family, I had to allot myself the time to do what's more important. There were two
things specifically that I had to do to make it all work. I had to start
getting up earlier in the morning so I could do work in the morning. And I
actually read a speed reading course before I started the program. I think I
went from like 24 pages an hour to almost 80. And now I'm close to 95, so we
were super happy with this – all you guys that are 400-pagers, kudos.
ON THE GAP BETWEEN UNDERGRAD AND MBA
For me it was subject matter – finance
accounting. Although I took some of those classes in my undergrad, it was 20
years ago. Luckily, your team will help you through that. The teachers are
amazing. They'll stay late. They'll come in during off hours and do those
things. So if there's a subject matter that you're struggling with or something
you wanna learn about, just ask. And I promise you, within the network of 30 or
so students in the class, there will be subject matter experts. One of the cool
things that happened with us is the class of 2015 alumni; two of them came in
on their own time, on their own everything and tutored us on an off-class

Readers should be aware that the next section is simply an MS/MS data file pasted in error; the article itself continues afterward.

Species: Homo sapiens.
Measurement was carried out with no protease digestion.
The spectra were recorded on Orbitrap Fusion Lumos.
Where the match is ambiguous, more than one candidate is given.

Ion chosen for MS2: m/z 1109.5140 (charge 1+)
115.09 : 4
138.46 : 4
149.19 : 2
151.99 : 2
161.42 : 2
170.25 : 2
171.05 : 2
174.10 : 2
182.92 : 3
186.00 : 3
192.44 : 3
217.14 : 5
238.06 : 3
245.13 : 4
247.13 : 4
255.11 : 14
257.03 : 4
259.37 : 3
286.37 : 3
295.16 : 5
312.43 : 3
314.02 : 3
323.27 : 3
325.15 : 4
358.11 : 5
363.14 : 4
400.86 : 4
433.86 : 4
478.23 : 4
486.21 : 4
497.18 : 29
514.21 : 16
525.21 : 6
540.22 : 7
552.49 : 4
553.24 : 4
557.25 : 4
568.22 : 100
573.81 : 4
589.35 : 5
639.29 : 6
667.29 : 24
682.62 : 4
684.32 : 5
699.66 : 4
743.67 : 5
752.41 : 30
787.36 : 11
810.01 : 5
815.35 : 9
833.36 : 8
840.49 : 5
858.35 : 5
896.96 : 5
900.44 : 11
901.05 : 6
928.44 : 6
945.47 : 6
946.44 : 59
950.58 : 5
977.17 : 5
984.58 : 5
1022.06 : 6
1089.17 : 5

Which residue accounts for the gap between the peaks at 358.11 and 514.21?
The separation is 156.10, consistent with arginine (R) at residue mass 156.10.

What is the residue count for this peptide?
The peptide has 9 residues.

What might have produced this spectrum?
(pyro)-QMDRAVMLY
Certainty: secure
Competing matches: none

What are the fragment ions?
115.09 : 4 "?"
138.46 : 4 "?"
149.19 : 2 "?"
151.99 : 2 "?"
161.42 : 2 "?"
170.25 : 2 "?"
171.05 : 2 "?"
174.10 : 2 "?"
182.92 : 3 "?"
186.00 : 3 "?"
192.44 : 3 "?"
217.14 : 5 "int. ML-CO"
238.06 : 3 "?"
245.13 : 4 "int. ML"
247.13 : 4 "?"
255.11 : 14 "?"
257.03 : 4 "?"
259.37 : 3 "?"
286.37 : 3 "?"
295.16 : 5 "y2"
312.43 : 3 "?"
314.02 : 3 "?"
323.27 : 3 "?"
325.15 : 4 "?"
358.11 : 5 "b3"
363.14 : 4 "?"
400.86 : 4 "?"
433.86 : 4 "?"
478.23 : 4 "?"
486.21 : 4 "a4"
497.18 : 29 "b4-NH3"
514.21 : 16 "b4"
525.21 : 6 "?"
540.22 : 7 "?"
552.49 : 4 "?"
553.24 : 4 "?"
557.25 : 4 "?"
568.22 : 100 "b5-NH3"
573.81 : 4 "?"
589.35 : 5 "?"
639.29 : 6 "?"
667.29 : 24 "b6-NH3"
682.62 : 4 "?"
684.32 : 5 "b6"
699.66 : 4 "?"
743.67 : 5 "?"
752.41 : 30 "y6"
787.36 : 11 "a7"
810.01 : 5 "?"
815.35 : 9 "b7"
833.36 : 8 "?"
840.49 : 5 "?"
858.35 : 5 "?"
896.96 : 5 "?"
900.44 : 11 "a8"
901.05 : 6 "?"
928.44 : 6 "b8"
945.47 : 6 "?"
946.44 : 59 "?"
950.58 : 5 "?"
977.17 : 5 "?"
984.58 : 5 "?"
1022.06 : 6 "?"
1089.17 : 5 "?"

weekend, in finance and accounting.
Every instructor or professor, if I
recall correctly, gave their mobile number in class, said “if you have
questions, call me. Seven days a week, I'm available.” That doesn't happen very
often. We had the same thing, instructors as well as students from other
classes would come back on their own time, outside of class on like Sunday or
whatever to teach some topics that people were struggling with and all of the
class was always willing to step up and help somebody.
The panel shared much more insight that we
didn’t list here. Join us for the next preview
luncheon and don’t miss a word.
This panel discussion followed an engaging talk by Dr.
Linda LaCoste on leadership development. Read the takeaways here